There’s nothing quite like spending New Year’s Eve and Day in Israel. Offices, shops, schools and even the streets teem with business as usual. Knowing the world’s secular year changes by a digit each January 1, Israeli society nevertheless revolves more around the Biblical than Gregorian calendar. It’s unusually refreshing.
The Biblical calendar is lunar based, as were most ancient calendars. God identifies the new year on that calendar as Nisan 1 (Exodus 12). But after Israel’s exile, and to coincide with the Babylonian calendar, a secular new year began to be observed on the Feast of Trumpets. As a result the day is now known as Rosh HaShanah (“Head of the Year”). Rosh HaShanah, however, does not coincide with God’s appointed new year.
The ancient Romans had their own calendar, which by New Testament times developed into the solar based Julian calendar. In the Julian calendar, months and days of the year are named after pagan deities and legendary demigods. Those same names are used around the world today.
In 1582, Pope Gregory XIII adjusted the Julian calendar to ensure Christians would always celebrate Easter on the date set by the Church Council of Nicea. The Council of Nicea had intentionally separated Easter from Passover, Unleavened Bread and First Fruits in 325. Their stated purpose was to distance the Church from any Jewish observance or practice.* Disconnecting Messiah’s resurrection from the spring feasts, which at that time were still observed by churchgoing Messianic Jews and some Gentile converts, would help accomplish their goal. From this perspective, it might be said the core reason for today’s calendar is to intentionally disengage from God’s calendar.
Perhaps that is why, like me, you might feel a slight twinge of sadness at the well meaning phrase, “Happy New Year”. The expression reminds me of how very few will acknowledge YHVH as Head of the next twelve months. Instead, too many will welcome January 1 in an alcohol induced stupor or as sad victims of drunk driving – if they survive a drunk driving episode at all.
In light of historic and present new year realities, how can you and I live authentically for Messiah in this world – but not be of it? Personally, I depend on God’s grace to temper that small, sad “Happy New Year” twinge with a sincere blessing back of “Happy, Holy New Year.” Usually I add an appropriate word about His love. Not because I believe January 1 is in fact His holy new year. And not to acknowledge pagan deities or the severance of biblically Jewish roots of Christianity. But I do believe the release of Holy Spirit blessing over people is greater and can break the enemy’s yoke.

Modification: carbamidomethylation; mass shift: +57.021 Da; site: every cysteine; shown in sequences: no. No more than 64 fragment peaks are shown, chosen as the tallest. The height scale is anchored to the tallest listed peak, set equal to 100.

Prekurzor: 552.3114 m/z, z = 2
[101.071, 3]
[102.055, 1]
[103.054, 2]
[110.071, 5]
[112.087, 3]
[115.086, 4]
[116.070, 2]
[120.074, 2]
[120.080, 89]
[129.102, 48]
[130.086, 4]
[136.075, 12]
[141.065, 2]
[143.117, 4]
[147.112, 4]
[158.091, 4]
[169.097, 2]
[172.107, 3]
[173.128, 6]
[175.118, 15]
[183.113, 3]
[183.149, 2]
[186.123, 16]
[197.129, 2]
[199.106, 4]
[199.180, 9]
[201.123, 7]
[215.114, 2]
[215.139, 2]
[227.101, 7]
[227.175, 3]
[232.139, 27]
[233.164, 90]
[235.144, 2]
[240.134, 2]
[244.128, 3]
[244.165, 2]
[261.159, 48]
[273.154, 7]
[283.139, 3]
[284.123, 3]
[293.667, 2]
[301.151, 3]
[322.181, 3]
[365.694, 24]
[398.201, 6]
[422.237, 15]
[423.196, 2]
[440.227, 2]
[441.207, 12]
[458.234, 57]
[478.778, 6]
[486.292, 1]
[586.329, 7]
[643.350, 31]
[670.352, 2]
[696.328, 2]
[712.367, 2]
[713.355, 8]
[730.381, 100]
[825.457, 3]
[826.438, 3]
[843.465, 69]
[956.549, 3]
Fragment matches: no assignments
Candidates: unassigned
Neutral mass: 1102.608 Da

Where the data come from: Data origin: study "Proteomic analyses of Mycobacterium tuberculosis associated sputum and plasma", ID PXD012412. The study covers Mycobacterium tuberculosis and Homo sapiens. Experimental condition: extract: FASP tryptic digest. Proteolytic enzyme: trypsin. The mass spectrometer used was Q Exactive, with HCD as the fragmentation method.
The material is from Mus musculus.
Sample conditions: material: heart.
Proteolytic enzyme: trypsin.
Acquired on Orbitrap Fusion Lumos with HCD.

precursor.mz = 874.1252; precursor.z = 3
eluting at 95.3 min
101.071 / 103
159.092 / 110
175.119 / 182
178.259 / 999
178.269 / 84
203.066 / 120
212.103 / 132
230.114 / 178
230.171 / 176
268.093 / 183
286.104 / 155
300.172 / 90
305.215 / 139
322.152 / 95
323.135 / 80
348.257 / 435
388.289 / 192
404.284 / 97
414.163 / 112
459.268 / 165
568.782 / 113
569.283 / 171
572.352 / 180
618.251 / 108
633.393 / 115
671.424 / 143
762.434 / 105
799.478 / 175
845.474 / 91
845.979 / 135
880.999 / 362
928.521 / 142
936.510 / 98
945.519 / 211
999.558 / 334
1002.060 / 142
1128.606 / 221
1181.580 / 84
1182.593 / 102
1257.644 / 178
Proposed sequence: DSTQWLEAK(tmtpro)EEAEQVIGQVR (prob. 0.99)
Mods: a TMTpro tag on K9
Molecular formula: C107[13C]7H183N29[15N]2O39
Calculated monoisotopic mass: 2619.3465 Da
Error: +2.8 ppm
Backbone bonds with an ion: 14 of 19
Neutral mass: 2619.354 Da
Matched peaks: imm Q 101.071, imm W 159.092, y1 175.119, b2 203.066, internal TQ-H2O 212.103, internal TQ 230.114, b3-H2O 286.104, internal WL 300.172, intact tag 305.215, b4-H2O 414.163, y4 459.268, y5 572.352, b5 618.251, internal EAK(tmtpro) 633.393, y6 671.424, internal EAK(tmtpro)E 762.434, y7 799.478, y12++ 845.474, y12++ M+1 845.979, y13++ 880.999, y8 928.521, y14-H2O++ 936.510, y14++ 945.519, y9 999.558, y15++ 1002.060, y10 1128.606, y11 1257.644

Romans 14:5 offers important guidance relevant to the secular new year: “One person considers one day more sacred than another; another considers every day alike. Each of them should be fully convinced in their own mind.” In that spirit, many churches gather on December 31 to dedicate the new year to God. To be sure, these worship gatherings do not take place on the Biblical New Year. However, offering the world’s new year to YHVH can certainly serve Kingdom purposes and amount to effective spiritual warfare.
An often overlooked Scripture also encourages me this time of year. Acts 28 describes Paul’s final journey to Rome. Luke, the author of Acts, makes special note that one of the ships they boarded was “an Alexandrian ship with the figurehead of the twin gods Castor and Pollux” (Acts 28:11). Castor and Pollux were worshiped as the sons of Zeus. No other ship is described in Acts, which could suggest the apostolic travelers had some concern about sailing on a vessel dedicated to idols. Whether or not they did, the takeaway point is they boarded the ship without a fuss – and without sin. They probably told everyone aboard the good news of salvation. Their actions help show us how to live joyful and holy lives in this world, but not be of it. Meanwhile, we look forward to the day when God’s calendar governs the earth, ushering in glorious, global blessing!
* Eusebius. “Life of Constantine (Book III)”, 337 AD.